11. getService(Components.interfaces.nsIRDFCompositeDat aSource); Once you have the interface, adding and removing datasources from the composite is easy. You can also enumerate the datasources by using the getNext method. Example 10-8 demonstrates how to add, remove, and cycle through datasources. Example 10-8. Manipulating datasources compDataSource.AddDataSource(datasource1); compDataSource.AddDataSource(datasource2); compDataSource.AddDataSource(datasource3); compDataSource.RemoveDataSource(datasource1); allDataSources = compDataSource.GetDataSources( ); datasource2 = allDataSources.getNext( ); datasource2.QueryInterface(Components.interfaces.ns IRDFDataSource); datasource3 = allDataSources.getNext( ); datasource3.QueryInterface(Components.interfaces.ns IRDFDataSource); In Example 10-8, allDataSources is an nsISimpleEnumerator returned by the GetDataSources method on the composite datasource. datasource1 is removed from the composite, and then the remaining datasources are cycled through. This step provides a way to iterate through a collection of datasources. nsIRDFCompositeDatasource also inherits the
  12. many functions of nsIRDFDataSource; refer to the section Section 10.3.5 for more information. 10.3.5. nsIRDFDataSource The nsIRDFDataSource interface is large, with twenty functions and one attribute (URI), so it's one of the most common interfaces used to manipulate RDF data. nsIRDFDataSource contains all the components in Example 10-6 with "datasource" in their contract IDs, along with other common components:;1;1;1;1;1 The nsIRDFDataSource interface is meant to handle some of the core interaction with the datasource. APIs such as URI, GetTarget, Assert, and Change are helpful for working on the RDF graph itself. For example, the;1?name=in-memory- datasource RDF component demonstrates the use of the nsIRDFDataSource interface. When this component is created, it's a blank datasource in memory, into which objects are inserted, changed, and removed. You can access the nsIRDFDataSource interface from the RDF component by first constructing an RDF graph in the in-memory datasource: mem = ';1?name=in- memory-datasource';
  13. datasource = Components.classes[mem]. createInstance(Components.interfaces.nsIRDFDataSour ce); Of the twenty functions (found at in this interface, we show only a handful here: • Assertion and removal • Changing values • Moving triples • HasAssertion • GetTarget • GetSource The main purpose of the nsIRDFDatasource interface is to work with RDF triples inside a datasource, allowing you to change that datasource's RDF graph. Assertion and removal Recall from the Section section, earlier in this chapter, that triples are RDF statements in which the relationship between the subject, predicate, and object is more strictly defined. In the interface code, a triple's elements are all typically defined as resources rather than plain URIs, which means they can be asserted into a datasource in the particular sequence that makes them meaningful as parts of a triple: rootSubject = RDF.GetResource('urn:root');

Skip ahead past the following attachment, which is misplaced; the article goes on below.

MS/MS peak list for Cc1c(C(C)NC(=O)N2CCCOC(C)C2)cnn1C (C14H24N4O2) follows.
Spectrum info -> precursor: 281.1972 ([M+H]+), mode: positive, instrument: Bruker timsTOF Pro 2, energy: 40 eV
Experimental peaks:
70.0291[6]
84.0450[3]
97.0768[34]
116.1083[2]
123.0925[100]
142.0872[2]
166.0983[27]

14. predicate = RDF.GetResource(' rs'); object = RDF.GetResource('Chapter1'); datasource.Assert(rootSubject,predicate,object,true ); Once you assert the statement's elements into the datasource in this way, the datasource contains the triple. The truth value parameter in the last slot indicates that the given node is "locked" and thus cannot be overwritten. Removing a triple from the datasource is as easy as adding it. If you try to remove a triple that doesn't exist, your request is ignored and no error messages are raised. To unassert a triple in the datasource, use: rootSubject = RDF.GetResource('urn:root'); predicate = RDF.GetResource(' rs'); object = RDF.GetResource('Chapter8'); datasource.Unassert(rootSubject,predicate,object); Changing values Changing values in a datasource is also very easy. Assert and change a literal in the datasource as follows: subject = RDF.GetResource('Chapter1');
  15. predicate = RDF.GetResource('' ); object = RDF.GetLiteral('Mozilla as a Platform'); datasource.Assert(subject,predicate,object,true); newObject = RDF.GetLiteral('Mozilla is a cool Platform!'); datasource.Change(subject,predicate,newObject,); If working with triples seems hard in the template generation, their use in these examples -- where adding to and changing the parts is so easy -- may make things clearer. Moving triples Moving a triple in a datasource also requires some simple code. This example moves the asserted triple in the previous section: newSubject = RDF.GetResource('Chapter99'); // Moving from Chapter1 to Chapter99 datasource.Move(subject,newSubject,predicate,object ); HasAssertion This next example checks if the previous statement still exists in the datasource. datasource.HasAssertion(newSubject,predicate,object ,true);
  16. This function is useful when you create new statements and resources and want to make sure you are not overwriting pre-existing resources. GetTarget The GetTarget method returns the resource's property value (i.e., the object). Given the RDF statement "(Eric) wrote (a book)," for example, the GetTarget method would input "Eric" and "wrote" and get back the object "a book." Once again, the example code is based on the previous examples: object = datasource.GetTarget(newSubject,predicate,true); objects = datasource.GetTargets(rootSubject,predicate,true); // objects is an nsIEnumeration of the object and its properties In addition to GetTarget, as seen above, a GetTargets function returns an object and its properties in an enumeration. This function can be very handy for quick access to resources with fewer function calls. GetSource GetSource is the inverse of GetTarget. Whereas GetTarget returns an object, GetSource returns the subject attached to an object. Given the RDF statement "(Eric) wrote (a book)" again, in other words, the GetSource method would input "wrote" and "a book" and get back the statement subject "Eric."
  17. subject = datasource.GetSource(object,predicate,true); subjects = datasource.GetSources(object,predicate,true); // subjects is an nsIEnumeration of the subject and its properties